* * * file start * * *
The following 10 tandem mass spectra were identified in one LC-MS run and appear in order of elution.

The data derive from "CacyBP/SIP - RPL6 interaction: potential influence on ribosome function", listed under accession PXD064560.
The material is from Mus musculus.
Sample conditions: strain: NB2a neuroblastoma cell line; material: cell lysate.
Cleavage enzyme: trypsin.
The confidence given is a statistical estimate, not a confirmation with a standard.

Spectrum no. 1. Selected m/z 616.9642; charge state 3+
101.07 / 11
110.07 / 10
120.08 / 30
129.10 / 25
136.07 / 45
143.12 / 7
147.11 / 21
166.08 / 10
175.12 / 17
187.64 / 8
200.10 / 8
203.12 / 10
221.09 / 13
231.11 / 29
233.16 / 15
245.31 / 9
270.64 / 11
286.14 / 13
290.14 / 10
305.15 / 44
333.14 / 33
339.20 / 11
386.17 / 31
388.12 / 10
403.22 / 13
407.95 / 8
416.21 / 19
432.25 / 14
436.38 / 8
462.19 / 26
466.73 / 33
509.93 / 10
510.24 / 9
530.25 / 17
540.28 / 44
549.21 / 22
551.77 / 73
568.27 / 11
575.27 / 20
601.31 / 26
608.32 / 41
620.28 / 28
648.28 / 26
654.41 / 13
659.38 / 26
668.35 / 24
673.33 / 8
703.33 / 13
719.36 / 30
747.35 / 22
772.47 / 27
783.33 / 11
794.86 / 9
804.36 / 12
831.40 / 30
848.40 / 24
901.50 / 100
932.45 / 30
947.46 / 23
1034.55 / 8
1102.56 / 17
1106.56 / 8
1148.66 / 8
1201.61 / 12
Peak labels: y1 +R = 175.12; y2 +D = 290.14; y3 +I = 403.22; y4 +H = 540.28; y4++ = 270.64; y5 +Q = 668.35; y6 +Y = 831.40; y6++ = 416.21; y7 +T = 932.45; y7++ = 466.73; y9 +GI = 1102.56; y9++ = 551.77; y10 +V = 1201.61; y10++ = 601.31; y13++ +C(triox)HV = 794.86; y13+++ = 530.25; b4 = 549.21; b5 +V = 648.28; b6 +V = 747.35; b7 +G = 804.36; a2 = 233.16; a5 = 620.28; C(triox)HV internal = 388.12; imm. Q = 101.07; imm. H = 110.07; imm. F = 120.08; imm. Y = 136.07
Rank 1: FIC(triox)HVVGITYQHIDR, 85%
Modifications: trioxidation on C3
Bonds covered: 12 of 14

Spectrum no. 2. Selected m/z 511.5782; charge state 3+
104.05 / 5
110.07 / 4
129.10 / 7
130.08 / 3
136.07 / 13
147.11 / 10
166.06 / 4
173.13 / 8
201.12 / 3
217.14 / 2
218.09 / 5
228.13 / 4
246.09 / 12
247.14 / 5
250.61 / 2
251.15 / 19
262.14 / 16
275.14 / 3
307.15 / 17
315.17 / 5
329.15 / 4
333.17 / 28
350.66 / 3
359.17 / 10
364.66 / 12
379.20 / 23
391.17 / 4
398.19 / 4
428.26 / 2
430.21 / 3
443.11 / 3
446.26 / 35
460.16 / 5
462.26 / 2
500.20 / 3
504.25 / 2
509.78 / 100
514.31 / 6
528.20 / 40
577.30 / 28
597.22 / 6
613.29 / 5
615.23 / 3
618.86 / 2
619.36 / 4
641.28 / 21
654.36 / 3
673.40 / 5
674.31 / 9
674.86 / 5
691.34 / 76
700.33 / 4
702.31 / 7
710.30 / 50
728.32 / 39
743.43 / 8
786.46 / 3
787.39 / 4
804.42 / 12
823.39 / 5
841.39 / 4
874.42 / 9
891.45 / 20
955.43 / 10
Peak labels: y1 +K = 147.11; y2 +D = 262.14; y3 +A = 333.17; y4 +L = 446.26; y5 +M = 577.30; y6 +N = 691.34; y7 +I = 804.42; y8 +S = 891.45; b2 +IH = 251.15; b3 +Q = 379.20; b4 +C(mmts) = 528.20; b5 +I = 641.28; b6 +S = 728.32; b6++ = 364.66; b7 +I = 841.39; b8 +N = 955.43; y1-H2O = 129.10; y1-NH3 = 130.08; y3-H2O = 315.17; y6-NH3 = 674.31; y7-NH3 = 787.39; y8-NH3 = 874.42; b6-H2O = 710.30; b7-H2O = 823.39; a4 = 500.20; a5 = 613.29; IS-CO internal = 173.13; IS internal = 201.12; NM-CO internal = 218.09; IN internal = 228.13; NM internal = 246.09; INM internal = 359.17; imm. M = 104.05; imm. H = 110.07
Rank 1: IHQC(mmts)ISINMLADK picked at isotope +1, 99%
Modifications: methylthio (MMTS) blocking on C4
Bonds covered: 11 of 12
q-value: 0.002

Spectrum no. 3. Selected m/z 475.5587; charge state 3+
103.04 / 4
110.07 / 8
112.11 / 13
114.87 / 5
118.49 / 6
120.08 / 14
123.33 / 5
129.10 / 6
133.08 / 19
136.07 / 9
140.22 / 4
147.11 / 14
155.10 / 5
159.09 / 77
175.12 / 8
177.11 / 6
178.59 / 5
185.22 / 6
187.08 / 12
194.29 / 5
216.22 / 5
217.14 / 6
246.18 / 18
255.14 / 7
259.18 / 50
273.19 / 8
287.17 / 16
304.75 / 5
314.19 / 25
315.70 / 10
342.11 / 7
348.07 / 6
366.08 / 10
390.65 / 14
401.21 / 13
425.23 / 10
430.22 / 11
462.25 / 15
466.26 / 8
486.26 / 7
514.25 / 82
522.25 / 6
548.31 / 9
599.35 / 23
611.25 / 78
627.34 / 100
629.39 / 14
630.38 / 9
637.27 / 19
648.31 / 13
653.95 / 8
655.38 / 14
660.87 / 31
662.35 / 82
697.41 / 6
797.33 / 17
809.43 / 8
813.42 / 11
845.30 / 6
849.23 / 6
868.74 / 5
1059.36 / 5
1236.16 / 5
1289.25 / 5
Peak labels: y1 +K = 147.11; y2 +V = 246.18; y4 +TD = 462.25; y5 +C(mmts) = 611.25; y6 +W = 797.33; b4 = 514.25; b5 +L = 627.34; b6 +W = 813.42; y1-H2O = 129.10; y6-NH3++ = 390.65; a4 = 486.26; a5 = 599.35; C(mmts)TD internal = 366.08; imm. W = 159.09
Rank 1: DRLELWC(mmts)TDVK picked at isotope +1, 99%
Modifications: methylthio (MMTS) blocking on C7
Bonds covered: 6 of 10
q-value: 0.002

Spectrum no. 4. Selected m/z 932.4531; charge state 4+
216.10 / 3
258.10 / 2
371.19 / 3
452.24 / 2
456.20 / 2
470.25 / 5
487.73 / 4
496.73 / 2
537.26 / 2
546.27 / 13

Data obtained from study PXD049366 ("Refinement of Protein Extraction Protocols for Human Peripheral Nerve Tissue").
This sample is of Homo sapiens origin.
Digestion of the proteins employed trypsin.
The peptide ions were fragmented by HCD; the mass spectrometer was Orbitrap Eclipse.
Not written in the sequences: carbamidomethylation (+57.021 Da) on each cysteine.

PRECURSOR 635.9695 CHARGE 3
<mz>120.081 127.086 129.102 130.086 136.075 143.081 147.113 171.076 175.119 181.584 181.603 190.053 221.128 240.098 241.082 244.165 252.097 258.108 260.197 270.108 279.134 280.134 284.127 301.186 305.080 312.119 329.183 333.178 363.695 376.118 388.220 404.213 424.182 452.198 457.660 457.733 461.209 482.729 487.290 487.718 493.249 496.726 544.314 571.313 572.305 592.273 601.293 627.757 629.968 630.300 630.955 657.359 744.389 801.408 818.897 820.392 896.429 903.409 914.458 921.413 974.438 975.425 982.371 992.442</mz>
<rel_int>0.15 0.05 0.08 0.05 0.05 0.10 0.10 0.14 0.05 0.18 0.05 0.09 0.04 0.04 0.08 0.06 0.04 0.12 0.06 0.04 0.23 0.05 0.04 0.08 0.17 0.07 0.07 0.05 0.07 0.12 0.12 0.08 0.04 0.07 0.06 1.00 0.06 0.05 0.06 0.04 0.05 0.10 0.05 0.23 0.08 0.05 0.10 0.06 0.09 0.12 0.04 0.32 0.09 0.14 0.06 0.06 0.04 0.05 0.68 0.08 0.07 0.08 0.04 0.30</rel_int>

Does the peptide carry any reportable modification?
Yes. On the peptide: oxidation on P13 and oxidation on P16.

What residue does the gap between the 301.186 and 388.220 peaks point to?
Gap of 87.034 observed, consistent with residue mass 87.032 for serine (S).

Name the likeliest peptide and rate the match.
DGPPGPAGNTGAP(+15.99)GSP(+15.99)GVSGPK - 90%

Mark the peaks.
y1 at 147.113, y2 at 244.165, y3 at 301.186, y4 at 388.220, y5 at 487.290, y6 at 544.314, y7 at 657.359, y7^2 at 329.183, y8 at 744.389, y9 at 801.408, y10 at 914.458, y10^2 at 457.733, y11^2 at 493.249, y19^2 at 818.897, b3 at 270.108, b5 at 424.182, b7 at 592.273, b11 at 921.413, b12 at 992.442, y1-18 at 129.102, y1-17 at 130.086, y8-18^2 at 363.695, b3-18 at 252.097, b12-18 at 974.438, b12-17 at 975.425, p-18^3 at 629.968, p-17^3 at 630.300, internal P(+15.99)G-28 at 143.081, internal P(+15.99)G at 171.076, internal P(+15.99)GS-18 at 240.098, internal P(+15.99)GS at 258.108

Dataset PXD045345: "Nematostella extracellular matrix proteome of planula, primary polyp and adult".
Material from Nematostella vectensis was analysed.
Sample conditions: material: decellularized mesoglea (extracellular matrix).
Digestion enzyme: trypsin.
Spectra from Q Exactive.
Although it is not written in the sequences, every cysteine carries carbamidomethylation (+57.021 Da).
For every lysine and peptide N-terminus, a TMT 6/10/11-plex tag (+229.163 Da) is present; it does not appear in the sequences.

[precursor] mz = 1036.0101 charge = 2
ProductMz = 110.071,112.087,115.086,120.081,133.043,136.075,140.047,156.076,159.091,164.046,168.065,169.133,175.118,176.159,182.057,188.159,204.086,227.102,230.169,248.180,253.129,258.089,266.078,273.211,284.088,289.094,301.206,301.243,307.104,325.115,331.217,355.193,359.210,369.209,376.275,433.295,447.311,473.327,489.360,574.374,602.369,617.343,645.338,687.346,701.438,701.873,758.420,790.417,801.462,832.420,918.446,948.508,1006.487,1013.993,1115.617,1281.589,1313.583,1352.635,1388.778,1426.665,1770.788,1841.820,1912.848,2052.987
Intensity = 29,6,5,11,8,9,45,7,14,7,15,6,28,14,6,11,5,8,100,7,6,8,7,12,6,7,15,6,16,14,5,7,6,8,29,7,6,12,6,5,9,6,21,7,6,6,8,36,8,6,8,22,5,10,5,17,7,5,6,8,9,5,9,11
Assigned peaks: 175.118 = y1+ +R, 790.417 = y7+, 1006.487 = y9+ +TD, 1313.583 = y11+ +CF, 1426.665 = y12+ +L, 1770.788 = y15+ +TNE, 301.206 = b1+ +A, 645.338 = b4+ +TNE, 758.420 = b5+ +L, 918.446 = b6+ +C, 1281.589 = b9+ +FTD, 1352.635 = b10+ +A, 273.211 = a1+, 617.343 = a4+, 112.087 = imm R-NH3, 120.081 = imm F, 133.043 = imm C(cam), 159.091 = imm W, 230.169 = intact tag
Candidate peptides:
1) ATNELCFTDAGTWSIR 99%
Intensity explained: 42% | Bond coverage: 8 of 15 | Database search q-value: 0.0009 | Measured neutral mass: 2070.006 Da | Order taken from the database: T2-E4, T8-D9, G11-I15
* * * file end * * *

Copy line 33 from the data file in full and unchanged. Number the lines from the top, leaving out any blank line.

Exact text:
407.95 / 8